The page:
Fantastic Mr Fox

10 01 2010

I love Roald Dahl. I love stop motion animation. So why didn’t I love Fantastic Mr Fox? It had a great voice cast, clever and appealing visuals and script, a good vs. evil story but I walked out of the theatre feeling very meh about the whole thing. It simply never engaged me emotionally (tellingly, I don’t think I laughed once). I suspect the boys felt the same. They told me they enjoyed it but neither of them talked about the movie when we left the cinema. There was none of the excitement they showed after seeing the other films we saw this holidays (Cloudy with a Chance of Meatballs and Under the Mountain). To me, it felt like one big in-joke that I was not clever enough to get. I suspect the decision to use American voice actors (and American country music) in a story supposedly set in England didn’t help. I am not against using Americans (or any other nationality) but it meant that this movie lacked the sense of place that, for example, Wallace and Gromit has in spades. I was very much looking forward to this movie but in the end it seemed more like an exercise to showcase the cleverness of Wes Anderson and the charm of George Clooney than a good kids film.


Under the Mountain

1 01 2010

Rangitoto Island, one of the locations in "Under the Mountain"

Took Mr 10 and Mr 6 to see Under the Mountain the other day. They chose to see it in preference to Where the Wild Things Are which surprised me a little. Mr 10 got the book for his birthday and was looking forward to seeing it on the big screen. Mr 6 just likes to do whatever his brother his doing. From a kid point of view, it was a great success. Mr 10 liked the movie because it had a happier ending than the book. Mr 6 announced he wasn’t scared at all (although I think most kids his age would find it frightening). When we got home, he grabbed a stone from the garden so he could play “Under the Mountain” and demanded that I take him to Lake Pupuke and North Head, two locations featured in the film. I think both boys were excited to see their city up on the big screen.

I enjoyed the movie although it was not without it faults. The beginning felt a little slow and disjointed. The actors playing the twins did a good job, but it felt like the relationship wasn’t explored deeply enough. Then, after the slow beginning, everything felt a little rushed. Still, I can never get tired of seeing Auckland from the air. It is easy to forget sometimes what a beautiful place it is. I also liked Ricki, the twins’ cousin, who provided a bit of comic relief in his thwarted efforts to get some “alone time” with his girlfriend. My boys still have the kid filter that edits out any “girl” related stuff so that went right over their heads. There were some funny lines too. This one made me laugh out loud:

“We should call the army”

“The NEW ZEALAND army?”

Harsh. Very Harsh. Still we don’t need an army when we have Sam Neill on hand to help save the day. Under the Mountain probably won’t achieve the status of the classic TV series, but it worked a treat for my kids and when it comes down it it, that is all that matters.

Cloudy With a Chance of Meatballs

29 12 2009

Christmas means kids’ movies and so the offspring and I headed to the local cinema. We chose a sweet little animated film called Cloudy With a Chance of Meatballs. It tells the story of a young inventor, Flint Lockwood, whose ideas always end in disaster until he creates a machine that makes it rain food. As his town has been subsisting on sardines for quite some time, this development is greeted with enthusiasm by everyone in the community. The only person who isn’t impressed is Flint’s rather taciturn father. Needless to say, free food doesn’t turn out to be quite the blessing it appears to be.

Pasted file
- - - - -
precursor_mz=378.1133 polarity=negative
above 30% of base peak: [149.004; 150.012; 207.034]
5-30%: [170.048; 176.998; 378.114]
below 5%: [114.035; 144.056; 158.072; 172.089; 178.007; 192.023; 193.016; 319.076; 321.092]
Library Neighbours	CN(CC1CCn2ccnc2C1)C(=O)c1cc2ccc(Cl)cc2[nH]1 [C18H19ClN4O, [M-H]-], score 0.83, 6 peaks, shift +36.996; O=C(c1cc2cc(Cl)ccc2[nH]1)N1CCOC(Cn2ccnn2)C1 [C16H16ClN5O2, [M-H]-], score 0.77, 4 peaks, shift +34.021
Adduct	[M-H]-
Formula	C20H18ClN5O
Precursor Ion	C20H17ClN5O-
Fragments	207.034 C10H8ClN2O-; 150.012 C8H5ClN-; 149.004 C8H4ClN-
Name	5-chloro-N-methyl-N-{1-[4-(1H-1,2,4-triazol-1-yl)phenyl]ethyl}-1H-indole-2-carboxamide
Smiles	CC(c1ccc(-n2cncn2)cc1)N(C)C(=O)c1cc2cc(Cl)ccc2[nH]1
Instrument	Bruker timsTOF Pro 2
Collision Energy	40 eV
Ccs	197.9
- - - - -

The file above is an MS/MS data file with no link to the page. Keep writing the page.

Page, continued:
Both the kids and I really enjoyed this one. There are some neat little jibes about excess consumption, the throwaway society and the dumbing down of girls which go along with a major theme about the relationship between fathers and sons. But that just makes it sound worthy and dull and it was neither of those things. Any film featuring giant pieces of food falling from the sky and a cameo appearance by Mr T could surely never be boring. Light but likeable, I found it one of the better kids movies I have been to lately.


20 12 2009

Finding ourselves kid free for more than one evening is unusual so my beloved and I took the opportunity to see Avatar on the big screen and in 3D. After all the money James Cameron poured into the effects, it seemed churlish to do otherwise.

The Good

  • The millions poured into building the alien planet Pandora and its inhabitants were worth every penny. The depth and detail are incredible and you quickly forget that the Na’vi are just created in a computer. The night scenes are particularly beautiful.
  • Nice to see Sigourney Weaver on-screen again.
  • The battle scenes are thrilling.

The Not So Good

  • It is a long movie (162 minutes). I didn’t mind much because I was enjoying it but if it not your thing, it is a long time to sit.
  • The story was predictable and the vibe a bit New Agey. Having said that, rapacious corporates still trash pristine wildernesses for profit so I suppose the message is as timely as ever.
  • Sometimes, it felt a little too similar to Aliens (slimy corporate stooge, feisty Hispanic soldier, giant mechanical robot armour thing) and the Abyss. Aliens is one of my favourite films but it would be nice to see a little more originality.
  • The Na’vi were rather one-dimensional as characters. I would have loved to have seen same attention to detail given to developing their personalities that was applied to creating their visual representations.

Overall, the amazing visuals carried the day for me. It was an eye-opening experience. I can’t help thinking that it will now be possible to film many of my favourite science fiction stories. Whether that ends up being a good thing remains to be seen.